TOPICS > Politics

The Rise and Fall of Tom DeLay

November 25, 2010 at 4:37 PM EDT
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On Wednesday a Texas jury found former House Majority Leader Tom DeLay (R-Texas) guilty of laundering corporate money into political donations. Texas reporter Laylan Copelin discusses DeLay's fall from leading the U.S. House to being convicted of money laundering.

JUDY WOODRUFF: A little more than five years ago, Tom DeLay was one of the most powerful lawmakers in Washington. Late yesterday, a Texas jury found him guilty of laundering corporate money into political donations.

The verdict came last night at a courthouse in Austin, Texas. Moments after it was read, Tom DeLay remained defiant.

TOM DELAY (R), former House majority leader: This is an abuse of power.

It’s a miscarriage of justice. And I still maintain that I am innocent, that the criminalization of politics undermines our very system.

JUDY WOODRUFF: Prosecutors charge that in 2002, DeLay funneled $190,000 of campaign money to Texas Republican statehouse candidates using his political action committee. The money moved through the Republican National Committee, the charge went, in order to skirt a Texas state ban on direct corporate contributions to state campaigns. Those candidates helped Republicans take majority control of the legislature, and thus power to control redrawing Texas congressional districts. As a result, in 2004, Republicans picked up six more U.S. House seats from Texas.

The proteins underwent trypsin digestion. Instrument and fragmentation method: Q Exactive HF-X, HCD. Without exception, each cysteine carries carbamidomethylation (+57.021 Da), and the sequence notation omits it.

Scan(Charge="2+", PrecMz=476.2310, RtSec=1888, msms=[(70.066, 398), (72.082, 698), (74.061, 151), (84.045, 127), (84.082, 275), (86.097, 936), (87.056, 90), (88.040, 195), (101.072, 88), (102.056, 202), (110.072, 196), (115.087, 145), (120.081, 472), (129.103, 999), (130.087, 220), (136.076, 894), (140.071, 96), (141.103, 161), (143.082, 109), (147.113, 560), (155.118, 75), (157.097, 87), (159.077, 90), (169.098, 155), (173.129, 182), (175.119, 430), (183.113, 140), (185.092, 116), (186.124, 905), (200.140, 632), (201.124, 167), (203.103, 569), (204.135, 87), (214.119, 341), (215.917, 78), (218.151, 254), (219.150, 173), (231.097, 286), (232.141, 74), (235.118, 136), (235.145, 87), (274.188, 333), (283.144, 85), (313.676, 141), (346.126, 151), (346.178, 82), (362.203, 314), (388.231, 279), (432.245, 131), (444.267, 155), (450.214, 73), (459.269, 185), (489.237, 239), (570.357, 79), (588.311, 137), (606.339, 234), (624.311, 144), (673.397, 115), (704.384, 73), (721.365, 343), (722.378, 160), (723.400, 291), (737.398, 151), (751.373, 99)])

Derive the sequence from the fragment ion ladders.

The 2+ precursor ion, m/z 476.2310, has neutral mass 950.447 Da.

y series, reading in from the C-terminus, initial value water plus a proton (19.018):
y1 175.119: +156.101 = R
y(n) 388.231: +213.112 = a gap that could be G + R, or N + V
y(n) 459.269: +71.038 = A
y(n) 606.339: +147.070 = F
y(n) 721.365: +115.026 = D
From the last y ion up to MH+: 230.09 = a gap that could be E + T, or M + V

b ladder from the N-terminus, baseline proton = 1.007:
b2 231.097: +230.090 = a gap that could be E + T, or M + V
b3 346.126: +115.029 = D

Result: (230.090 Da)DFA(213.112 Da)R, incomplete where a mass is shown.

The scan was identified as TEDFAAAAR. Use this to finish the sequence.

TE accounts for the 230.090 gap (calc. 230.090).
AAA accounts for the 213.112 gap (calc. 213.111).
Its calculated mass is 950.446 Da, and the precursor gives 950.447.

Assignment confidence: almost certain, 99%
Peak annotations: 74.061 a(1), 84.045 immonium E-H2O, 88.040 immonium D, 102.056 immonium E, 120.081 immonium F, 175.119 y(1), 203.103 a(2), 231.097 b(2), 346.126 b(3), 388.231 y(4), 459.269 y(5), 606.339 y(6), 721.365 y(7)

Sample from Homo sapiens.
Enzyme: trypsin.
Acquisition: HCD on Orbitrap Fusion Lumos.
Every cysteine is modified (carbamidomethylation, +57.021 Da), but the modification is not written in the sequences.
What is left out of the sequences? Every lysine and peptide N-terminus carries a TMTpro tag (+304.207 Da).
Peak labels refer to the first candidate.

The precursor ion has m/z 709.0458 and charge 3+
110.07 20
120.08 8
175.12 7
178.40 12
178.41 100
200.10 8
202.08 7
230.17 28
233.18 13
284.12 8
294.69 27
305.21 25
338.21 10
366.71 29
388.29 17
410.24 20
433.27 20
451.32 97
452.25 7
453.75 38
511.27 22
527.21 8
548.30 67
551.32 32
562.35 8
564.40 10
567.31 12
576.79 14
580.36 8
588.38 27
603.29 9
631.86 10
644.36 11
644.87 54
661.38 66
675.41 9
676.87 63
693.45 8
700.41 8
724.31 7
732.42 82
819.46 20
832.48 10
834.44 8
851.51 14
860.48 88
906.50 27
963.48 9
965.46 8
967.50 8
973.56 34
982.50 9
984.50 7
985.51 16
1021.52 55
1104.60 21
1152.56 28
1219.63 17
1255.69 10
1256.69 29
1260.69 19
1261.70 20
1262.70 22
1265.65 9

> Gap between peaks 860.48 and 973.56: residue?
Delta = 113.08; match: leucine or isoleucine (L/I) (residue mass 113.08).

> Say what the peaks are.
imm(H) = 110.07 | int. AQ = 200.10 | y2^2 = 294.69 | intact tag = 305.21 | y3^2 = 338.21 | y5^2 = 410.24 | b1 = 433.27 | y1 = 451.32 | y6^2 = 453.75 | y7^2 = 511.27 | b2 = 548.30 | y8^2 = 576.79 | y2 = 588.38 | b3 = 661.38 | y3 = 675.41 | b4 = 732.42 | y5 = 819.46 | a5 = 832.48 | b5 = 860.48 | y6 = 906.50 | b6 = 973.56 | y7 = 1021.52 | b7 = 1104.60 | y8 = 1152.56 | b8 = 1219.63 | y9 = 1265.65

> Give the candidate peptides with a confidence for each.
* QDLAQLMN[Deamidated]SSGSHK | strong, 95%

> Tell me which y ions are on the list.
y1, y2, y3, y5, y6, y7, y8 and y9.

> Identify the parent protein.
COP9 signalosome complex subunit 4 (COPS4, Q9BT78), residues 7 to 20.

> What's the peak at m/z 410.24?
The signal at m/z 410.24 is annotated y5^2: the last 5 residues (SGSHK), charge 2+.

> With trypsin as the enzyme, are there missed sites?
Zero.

Once one of the most powerful men in Washington, DeLay was known as “The Hammer” for his hard-driving leadership and prodigious fundraising. A former exterminator from suburban Houston, elected in 1984, he rose steadily through House ranks, becoming majority leader in 2003.

He resigned his leadership position two years later after his indictment by the Texas grand jury amid allegations that he had also violated House ethics rules in receiving all-expense-paid trips from lobbyist Jack Abramoff. DeLay continued to serve in Congress until 2006 —

TOM DELAY: If given the chance to do it all again, there’s only one thing I would change. I would fight even harder.

JUDY WOODRUFF: But gave up his seat in the face of a long-shot re-election campaign.

We get more now on the rise and fall of Tom DeLay from Laylan Copelin of “The Austin-American Statesman.” He joins us from Austin.